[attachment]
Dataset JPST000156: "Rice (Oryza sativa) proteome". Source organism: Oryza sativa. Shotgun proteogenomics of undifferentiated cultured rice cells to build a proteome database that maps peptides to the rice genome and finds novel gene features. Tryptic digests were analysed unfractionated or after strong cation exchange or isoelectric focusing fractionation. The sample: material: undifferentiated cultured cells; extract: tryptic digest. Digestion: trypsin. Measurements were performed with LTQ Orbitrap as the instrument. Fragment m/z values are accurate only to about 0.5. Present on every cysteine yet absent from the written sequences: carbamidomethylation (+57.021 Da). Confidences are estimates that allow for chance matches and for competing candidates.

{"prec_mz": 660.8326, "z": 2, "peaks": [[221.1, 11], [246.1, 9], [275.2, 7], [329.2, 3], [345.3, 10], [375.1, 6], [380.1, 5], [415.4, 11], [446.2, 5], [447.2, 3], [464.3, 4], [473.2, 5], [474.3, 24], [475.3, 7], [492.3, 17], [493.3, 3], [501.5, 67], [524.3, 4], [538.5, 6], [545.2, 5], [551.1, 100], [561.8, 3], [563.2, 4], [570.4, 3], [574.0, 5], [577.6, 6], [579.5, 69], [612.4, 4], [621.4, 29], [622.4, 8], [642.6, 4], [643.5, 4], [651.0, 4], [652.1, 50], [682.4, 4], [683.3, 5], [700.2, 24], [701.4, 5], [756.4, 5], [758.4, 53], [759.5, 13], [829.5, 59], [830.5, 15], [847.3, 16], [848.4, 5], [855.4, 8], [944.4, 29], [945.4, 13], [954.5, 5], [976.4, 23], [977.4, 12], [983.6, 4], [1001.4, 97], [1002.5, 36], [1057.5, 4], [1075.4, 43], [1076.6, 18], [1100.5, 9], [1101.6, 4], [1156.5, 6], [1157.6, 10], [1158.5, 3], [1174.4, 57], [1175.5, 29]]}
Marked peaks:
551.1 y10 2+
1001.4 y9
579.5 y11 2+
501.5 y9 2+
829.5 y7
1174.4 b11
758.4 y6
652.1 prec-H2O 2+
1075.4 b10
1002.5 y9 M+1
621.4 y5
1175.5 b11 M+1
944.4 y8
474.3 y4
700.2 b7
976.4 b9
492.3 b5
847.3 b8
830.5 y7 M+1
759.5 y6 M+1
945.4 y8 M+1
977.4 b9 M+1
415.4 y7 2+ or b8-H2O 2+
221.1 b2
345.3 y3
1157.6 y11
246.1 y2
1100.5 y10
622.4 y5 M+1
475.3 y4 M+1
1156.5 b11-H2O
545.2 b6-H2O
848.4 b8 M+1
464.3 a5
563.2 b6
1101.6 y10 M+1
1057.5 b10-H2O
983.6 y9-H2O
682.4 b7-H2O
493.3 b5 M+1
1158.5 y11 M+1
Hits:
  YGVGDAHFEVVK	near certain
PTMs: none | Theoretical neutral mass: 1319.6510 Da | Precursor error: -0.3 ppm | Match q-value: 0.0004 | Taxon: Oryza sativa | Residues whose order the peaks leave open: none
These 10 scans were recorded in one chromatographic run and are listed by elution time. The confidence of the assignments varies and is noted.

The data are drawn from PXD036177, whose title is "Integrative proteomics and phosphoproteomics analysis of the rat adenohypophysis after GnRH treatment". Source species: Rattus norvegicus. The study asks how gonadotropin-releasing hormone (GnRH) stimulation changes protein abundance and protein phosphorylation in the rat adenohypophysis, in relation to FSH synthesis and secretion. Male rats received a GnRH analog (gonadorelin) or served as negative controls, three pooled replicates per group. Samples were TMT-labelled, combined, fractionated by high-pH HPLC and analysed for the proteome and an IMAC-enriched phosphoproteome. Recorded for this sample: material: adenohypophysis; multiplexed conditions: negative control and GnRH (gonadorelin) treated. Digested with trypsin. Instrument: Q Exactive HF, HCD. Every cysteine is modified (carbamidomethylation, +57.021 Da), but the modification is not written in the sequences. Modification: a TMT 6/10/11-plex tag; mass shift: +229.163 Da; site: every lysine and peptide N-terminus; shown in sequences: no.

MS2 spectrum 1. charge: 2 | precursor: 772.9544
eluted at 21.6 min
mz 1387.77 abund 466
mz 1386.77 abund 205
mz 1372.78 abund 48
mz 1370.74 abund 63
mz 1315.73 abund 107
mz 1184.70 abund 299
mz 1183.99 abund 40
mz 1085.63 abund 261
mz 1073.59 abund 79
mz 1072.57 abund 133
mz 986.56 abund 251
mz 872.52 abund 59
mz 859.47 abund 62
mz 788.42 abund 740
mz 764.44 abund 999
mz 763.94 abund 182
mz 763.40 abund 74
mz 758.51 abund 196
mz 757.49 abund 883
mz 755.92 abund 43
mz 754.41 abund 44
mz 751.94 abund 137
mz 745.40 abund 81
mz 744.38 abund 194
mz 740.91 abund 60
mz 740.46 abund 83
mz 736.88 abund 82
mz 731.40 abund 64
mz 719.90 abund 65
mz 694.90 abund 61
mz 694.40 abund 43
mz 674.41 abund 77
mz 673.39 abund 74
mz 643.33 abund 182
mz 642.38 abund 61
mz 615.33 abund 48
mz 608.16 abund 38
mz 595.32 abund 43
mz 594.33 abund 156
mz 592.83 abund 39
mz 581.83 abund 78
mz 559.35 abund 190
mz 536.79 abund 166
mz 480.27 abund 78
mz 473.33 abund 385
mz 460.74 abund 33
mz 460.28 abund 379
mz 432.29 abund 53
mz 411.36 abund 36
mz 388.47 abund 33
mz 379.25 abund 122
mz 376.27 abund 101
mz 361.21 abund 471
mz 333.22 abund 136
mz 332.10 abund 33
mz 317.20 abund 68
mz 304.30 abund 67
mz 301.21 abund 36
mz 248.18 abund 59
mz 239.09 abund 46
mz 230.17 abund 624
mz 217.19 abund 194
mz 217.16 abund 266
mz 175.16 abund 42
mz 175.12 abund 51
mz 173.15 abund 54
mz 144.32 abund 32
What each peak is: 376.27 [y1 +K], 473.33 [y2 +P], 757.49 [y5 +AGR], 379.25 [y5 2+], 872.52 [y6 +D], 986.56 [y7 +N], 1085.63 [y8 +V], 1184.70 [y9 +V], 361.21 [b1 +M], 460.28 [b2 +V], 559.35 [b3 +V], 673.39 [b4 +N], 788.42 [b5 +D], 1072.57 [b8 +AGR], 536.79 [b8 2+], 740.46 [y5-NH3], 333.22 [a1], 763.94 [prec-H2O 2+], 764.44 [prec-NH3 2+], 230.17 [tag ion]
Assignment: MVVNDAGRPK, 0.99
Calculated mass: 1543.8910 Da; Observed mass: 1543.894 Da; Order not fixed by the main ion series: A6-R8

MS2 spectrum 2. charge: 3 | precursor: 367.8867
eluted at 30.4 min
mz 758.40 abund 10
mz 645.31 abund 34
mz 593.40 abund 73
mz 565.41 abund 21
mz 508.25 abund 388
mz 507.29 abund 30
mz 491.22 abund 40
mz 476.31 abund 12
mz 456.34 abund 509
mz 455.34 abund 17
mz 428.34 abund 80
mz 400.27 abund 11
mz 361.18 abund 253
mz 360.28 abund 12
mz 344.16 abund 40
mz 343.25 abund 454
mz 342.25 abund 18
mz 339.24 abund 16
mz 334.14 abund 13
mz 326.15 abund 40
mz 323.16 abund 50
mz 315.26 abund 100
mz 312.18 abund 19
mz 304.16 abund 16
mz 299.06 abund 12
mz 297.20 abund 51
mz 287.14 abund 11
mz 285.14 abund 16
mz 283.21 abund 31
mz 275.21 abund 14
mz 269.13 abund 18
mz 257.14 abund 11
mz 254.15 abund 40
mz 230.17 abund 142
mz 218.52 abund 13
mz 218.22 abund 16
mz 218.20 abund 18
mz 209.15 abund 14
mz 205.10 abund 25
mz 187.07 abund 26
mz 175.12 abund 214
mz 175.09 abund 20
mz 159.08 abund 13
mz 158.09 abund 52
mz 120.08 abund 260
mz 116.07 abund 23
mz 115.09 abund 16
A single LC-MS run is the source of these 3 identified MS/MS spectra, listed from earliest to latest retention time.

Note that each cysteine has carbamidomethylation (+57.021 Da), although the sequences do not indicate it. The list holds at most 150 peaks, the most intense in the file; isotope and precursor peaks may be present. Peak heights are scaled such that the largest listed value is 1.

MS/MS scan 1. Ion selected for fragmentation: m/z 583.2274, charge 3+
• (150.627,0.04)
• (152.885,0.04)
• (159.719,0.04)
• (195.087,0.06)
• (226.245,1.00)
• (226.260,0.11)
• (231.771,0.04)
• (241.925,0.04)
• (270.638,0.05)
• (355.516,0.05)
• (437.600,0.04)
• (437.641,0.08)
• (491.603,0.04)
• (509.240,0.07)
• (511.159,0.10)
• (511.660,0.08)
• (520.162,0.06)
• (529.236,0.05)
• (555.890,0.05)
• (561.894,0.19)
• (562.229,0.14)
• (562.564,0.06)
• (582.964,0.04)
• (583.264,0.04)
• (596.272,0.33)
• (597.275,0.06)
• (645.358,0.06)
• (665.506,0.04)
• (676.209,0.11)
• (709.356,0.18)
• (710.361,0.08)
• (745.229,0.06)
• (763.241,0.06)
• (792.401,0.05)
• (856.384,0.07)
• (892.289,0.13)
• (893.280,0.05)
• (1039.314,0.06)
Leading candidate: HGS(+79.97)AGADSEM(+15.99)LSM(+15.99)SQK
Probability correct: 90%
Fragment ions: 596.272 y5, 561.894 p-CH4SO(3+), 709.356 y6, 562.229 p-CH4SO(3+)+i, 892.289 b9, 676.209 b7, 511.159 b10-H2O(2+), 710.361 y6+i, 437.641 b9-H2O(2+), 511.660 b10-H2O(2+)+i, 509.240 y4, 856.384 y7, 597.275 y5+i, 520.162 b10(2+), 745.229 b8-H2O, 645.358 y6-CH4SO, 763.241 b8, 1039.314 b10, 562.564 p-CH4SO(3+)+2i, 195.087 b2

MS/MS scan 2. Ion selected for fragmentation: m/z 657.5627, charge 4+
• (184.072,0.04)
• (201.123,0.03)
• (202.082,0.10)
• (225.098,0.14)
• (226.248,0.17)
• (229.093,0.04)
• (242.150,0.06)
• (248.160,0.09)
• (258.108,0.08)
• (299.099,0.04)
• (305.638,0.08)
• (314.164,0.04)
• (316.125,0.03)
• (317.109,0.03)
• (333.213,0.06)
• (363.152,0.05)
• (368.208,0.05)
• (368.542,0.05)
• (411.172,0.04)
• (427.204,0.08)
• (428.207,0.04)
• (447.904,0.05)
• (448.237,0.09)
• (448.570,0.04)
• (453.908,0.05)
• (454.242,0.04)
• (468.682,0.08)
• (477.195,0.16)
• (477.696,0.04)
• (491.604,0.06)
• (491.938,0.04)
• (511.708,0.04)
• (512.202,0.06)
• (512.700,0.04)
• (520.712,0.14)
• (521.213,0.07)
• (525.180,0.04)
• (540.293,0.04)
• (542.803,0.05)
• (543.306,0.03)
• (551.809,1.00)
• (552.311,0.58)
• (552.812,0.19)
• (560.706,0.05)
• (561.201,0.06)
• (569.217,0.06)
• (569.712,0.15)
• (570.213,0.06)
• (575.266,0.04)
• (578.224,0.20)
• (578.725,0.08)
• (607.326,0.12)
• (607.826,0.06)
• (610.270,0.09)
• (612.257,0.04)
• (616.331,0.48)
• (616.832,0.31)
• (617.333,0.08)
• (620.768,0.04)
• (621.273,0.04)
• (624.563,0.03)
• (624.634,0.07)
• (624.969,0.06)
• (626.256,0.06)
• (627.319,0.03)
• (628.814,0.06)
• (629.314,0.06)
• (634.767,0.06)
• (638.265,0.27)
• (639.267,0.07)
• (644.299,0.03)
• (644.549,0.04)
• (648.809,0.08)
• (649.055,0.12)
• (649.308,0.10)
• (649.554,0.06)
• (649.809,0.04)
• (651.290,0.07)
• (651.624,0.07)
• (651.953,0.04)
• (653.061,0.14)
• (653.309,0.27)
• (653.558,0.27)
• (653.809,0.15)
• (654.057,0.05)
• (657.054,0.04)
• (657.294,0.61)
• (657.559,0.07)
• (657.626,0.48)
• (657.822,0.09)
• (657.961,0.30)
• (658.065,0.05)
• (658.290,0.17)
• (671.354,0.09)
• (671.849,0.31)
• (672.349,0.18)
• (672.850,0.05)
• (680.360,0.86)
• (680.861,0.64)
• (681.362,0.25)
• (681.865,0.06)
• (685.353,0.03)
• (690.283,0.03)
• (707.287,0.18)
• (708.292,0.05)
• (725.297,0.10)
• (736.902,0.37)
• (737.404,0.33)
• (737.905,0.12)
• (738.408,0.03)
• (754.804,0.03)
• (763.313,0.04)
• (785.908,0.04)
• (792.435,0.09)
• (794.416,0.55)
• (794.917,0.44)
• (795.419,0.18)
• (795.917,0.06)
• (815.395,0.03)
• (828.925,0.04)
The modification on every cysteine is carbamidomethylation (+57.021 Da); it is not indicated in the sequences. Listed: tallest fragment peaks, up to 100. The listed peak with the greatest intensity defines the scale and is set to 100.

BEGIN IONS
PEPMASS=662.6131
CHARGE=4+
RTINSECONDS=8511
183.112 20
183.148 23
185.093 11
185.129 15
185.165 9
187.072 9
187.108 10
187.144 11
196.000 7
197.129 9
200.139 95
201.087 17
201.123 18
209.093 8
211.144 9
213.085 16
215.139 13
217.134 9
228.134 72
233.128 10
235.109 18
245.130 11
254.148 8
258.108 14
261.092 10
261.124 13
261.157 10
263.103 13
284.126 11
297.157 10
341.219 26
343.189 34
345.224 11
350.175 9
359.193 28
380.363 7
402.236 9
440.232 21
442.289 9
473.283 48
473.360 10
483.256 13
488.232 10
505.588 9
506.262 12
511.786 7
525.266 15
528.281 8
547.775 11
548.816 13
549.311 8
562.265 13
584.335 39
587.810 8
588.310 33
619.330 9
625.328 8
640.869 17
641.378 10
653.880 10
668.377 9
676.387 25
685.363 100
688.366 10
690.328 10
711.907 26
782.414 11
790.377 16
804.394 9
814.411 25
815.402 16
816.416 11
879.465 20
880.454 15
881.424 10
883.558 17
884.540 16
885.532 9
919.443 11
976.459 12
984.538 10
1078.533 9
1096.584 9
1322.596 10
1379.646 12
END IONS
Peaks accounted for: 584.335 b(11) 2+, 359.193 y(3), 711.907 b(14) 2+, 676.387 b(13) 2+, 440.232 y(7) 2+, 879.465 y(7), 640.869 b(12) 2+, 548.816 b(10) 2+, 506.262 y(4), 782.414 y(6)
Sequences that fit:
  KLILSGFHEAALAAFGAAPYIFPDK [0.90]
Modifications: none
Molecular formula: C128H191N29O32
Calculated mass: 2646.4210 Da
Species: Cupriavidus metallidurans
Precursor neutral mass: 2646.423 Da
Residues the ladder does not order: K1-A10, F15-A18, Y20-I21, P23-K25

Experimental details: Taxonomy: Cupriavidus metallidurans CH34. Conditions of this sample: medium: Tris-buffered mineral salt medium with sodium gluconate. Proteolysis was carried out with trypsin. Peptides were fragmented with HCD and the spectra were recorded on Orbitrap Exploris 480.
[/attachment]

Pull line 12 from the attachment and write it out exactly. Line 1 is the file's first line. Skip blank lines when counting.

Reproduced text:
1075.4 b10